LOS ANGELES (CBS/AP)
As television and film writers walked the picket lines, and the group representing movie and TV studios said it was prepared for a long strike, TV viewers got their first big hit of deja vu as writerless late night and other talk shows including "Late Night with David Letterman" and "The Tonight Show with Jay Leno" were forced to begin airing reruns.
Leno, who like most talk show hosts is a writer and former standup comic, dropped by NBC's studios in Burbank nonetheless Monday, riding up on a motorcycle with doughnuts for strikers on the picket line.
The first strike by Hollywood writers in nearly 20 years got under way with pickets on both coasts after last-minute negotiations on Sunday failed to produce a deal on payments to writers from shows offered on the Internet.
Right now, the writers get nothing and they want 2.5 percent of the profits, reports CBS News correspondent Bill Whitaker. The studios and producers are offering far less, claiming the technology is too new and their profits too slim.
No new negotiations were scheduled.
Nick Counter, chief negotiator for the Alliance of Motion Picture and Television Producers, said he expects a long standoff.
"We're hunkered down for a long one," he said. "From our standpoint, we made every good faith effort to negotiate a deal and they went on strike. At some point, conversations will take place. But not now."
The strike will not immediately impact production of movies or prime-time TV programs. Most studios have stockpiled dozens of movie scripts, and TV shows have enough scripts or completed shows in hand to last until early next year.
Disruptions by strikers ended filming at a Studio City cafe being used as a location for the CBS show "Cane."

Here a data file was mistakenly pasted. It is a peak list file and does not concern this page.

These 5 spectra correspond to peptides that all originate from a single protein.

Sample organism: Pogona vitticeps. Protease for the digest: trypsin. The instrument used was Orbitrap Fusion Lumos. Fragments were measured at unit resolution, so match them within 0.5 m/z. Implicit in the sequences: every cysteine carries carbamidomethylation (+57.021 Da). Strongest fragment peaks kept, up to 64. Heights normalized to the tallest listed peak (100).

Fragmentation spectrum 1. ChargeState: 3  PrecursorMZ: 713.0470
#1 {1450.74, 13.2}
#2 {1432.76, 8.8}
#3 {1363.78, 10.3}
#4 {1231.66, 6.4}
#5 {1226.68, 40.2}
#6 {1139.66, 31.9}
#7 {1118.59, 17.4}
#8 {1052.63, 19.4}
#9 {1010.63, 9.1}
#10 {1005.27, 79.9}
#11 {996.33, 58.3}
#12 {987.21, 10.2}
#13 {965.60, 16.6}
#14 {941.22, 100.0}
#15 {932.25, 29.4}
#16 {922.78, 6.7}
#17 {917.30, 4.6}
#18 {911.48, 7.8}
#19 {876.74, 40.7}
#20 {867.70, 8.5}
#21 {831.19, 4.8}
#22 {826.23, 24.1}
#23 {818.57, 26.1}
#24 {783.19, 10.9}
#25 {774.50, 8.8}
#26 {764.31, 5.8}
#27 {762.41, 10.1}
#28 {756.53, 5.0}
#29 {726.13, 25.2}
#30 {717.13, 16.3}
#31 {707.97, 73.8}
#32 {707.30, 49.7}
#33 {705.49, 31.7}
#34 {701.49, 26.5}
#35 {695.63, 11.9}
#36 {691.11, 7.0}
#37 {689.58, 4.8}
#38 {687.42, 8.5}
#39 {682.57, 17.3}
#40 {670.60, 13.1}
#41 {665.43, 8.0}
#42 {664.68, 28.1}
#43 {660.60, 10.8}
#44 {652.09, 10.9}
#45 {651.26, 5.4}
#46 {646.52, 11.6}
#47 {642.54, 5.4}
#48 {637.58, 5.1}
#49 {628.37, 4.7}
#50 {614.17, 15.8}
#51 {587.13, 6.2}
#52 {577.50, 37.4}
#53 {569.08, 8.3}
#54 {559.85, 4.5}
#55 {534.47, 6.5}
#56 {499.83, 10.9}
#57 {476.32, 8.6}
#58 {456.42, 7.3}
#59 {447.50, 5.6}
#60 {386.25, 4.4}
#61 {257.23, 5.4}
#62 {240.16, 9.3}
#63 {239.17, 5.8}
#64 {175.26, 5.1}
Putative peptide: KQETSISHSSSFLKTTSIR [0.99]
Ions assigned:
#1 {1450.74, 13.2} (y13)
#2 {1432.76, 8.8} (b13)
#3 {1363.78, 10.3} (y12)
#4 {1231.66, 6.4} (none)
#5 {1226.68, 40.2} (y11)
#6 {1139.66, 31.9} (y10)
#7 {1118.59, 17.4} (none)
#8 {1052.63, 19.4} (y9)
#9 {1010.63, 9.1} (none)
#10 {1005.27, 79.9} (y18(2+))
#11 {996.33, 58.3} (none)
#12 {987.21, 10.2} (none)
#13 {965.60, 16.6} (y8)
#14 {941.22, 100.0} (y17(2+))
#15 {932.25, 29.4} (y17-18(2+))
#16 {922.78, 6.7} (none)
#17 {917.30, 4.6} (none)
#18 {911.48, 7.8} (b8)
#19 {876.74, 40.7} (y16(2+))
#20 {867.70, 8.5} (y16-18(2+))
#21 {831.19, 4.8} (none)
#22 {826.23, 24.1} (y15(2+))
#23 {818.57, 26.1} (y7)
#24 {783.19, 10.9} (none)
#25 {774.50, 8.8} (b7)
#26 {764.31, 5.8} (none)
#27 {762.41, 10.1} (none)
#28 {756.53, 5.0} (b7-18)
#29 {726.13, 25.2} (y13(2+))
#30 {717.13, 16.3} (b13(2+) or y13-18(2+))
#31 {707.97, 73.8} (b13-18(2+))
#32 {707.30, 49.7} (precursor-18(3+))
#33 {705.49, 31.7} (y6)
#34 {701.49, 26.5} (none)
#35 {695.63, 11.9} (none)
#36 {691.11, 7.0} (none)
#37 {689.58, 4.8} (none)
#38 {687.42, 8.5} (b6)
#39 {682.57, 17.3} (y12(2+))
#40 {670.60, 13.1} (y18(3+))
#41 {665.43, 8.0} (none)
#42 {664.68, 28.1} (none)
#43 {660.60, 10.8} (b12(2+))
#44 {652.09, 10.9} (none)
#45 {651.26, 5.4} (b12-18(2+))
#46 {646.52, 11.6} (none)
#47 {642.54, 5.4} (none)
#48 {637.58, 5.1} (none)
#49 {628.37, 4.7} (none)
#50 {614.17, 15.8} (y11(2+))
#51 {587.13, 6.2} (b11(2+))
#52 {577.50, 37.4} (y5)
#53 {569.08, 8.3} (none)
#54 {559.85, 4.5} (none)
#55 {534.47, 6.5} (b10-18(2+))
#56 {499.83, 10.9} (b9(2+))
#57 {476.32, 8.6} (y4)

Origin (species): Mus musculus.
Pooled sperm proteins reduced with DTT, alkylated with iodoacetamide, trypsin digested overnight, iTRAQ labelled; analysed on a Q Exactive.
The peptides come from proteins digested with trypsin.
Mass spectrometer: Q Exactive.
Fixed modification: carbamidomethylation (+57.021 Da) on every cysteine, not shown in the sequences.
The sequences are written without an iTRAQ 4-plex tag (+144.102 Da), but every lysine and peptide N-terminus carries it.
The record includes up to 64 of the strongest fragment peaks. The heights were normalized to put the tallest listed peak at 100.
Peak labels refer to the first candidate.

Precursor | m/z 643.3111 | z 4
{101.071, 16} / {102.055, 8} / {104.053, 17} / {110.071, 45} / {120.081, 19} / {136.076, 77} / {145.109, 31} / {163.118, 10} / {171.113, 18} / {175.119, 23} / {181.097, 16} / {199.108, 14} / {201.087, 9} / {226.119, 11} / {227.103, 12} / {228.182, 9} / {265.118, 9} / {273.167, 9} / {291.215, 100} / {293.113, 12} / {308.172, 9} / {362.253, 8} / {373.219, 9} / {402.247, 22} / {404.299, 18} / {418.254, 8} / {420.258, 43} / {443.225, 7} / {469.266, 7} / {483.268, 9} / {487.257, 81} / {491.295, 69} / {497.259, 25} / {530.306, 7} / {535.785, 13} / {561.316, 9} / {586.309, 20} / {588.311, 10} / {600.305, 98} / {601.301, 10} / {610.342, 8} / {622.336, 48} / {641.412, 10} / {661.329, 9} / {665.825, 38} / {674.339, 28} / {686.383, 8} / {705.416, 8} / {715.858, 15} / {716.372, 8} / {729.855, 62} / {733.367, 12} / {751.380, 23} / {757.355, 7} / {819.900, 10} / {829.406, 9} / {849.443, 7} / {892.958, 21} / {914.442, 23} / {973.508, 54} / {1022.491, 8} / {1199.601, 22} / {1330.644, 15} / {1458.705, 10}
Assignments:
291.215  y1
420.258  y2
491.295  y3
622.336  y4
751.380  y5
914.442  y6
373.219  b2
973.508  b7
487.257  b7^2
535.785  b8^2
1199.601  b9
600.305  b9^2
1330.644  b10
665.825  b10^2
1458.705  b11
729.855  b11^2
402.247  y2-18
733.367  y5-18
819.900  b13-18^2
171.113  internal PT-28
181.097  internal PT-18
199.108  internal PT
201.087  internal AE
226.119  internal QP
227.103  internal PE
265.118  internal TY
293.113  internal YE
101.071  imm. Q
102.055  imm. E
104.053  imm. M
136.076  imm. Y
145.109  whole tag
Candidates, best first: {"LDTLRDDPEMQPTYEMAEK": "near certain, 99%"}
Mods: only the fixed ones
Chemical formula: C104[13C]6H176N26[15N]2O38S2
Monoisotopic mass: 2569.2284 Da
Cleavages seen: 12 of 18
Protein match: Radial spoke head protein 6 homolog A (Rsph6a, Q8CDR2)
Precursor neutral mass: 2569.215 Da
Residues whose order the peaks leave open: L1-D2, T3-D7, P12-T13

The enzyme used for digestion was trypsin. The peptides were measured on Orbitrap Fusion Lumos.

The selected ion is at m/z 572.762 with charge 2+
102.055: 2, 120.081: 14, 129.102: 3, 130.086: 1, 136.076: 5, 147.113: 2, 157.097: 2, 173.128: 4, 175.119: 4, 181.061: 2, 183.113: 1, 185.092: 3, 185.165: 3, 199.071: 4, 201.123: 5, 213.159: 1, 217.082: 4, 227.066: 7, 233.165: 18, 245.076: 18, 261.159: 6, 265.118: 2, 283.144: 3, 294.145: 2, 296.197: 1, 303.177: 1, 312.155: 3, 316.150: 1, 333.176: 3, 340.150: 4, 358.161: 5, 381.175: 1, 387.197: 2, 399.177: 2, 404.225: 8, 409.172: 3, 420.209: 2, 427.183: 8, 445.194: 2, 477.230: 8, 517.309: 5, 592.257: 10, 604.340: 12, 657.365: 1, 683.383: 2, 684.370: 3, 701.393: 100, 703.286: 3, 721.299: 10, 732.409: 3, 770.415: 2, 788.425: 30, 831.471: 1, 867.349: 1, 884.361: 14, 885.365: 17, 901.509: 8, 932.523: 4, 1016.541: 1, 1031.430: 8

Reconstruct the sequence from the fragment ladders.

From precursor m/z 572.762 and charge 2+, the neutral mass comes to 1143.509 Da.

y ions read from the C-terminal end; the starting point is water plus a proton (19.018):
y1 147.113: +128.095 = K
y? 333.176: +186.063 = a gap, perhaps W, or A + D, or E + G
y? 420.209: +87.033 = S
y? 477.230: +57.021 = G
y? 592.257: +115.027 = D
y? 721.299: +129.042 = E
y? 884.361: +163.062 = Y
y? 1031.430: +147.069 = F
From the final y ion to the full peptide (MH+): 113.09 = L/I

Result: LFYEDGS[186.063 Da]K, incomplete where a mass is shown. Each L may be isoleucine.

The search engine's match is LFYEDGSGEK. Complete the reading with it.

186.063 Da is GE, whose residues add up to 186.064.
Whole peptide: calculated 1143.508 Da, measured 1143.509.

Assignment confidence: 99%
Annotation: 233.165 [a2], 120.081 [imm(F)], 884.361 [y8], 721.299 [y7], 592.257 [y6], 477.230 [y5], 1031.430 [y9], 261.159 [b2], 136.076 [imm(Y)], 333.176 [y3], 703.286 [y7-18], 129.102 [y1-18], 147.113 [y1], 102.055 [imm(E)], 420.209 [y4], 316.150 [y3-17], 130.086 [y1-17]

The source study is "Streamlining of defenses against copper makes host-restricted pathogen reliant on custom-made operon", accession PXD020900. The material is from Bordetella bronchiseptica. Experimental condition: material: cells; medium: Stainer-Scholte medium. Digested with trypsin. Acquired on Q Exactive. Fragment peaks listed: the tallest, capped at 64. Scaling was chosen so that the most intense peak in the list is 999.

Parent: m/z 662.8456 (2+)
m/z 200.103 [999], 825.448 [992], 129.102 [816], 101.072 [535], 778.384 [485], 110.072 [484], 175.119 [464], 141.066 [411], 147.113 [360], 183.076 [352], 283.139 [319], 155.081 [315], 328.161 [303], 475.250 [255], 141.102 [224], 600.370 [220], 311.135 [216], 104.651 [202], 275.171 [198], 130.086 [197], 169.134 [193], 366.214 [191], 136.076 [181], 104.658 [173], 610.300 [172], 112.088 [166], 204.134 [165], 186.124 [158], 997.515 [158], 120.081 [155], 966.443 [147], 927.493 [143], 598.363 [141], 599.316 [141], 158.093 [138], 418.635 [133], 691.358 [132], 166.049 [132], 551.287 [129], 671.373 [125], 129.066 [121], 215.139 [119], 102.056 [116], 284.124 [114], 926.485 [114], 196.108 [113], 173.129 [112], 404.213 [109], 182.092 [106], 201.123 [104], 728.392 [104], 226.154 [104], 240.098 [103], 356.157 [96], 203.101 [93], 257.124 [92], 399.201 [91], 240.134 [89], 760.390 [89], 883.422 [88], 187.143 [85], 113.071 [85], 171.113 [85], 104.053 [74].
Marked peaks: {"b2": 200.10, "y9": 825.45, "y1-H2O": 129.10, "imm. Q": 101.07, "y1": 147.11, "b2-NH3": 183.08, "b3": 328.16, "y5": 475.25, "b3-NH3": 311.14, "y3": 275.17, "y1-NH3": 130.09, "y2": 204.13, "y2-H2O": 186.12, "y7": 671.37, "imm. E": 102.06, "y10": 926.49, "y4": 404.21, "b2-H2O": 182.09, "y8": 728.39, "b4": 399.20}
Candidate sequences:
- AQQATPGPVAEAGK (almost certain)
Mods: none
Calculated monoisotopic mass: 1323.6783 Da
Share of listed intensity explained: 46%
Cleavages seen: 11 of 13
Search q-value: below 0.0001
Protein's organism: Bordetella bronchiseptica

Tom Hogan, a location manager for the show, said he had hired two off-duty Los Angeles police officers in addition to five private security guards to maintain order during the shoot.
He said the filming began hours before the 20 picketers arrived and involved a script that was finished several weeks ago.
No other major problems were reported at studios or filming locations.
At the CBS lot in Studio City, about 40 people hoisted signs and applauded when picketing began.
"People seem pretty upbeat and determined for now," reported CBS Radio correspondent Claudia Peschiutta from the picket line outside the Warner Brothers Studio in Burbank.
"The question is, how will people feel if this strike drags on as long as the last one strike went on for in 1988? That one lasted for more than five months, and it would be difficult for some of these writers to be without a paycheck for that amount of time."
Presidential candidates Barack Obama and Hillary Clinton, who have each received over $2 million in contributions from the entertainment industry, were quick to ring in with their comments on the strike.
Obama says he stands with the writers and urges producers to work with them to end the strike. Hillary Clinton, for her part, called for a new contract recognizing the contributions writers make to the industry.
Robert Port, a writer for the TV show "Numb3rs," said he was as ready as possible for what could be a long walkout.
"We live in Los Angeles, your bank account can never really be ready for this," he said.
Only about half of the picketers wore their official red strike T-shirts.
"Writers aren't the easiest cats to corral," said Don McGill, another writer for "Numb3rs."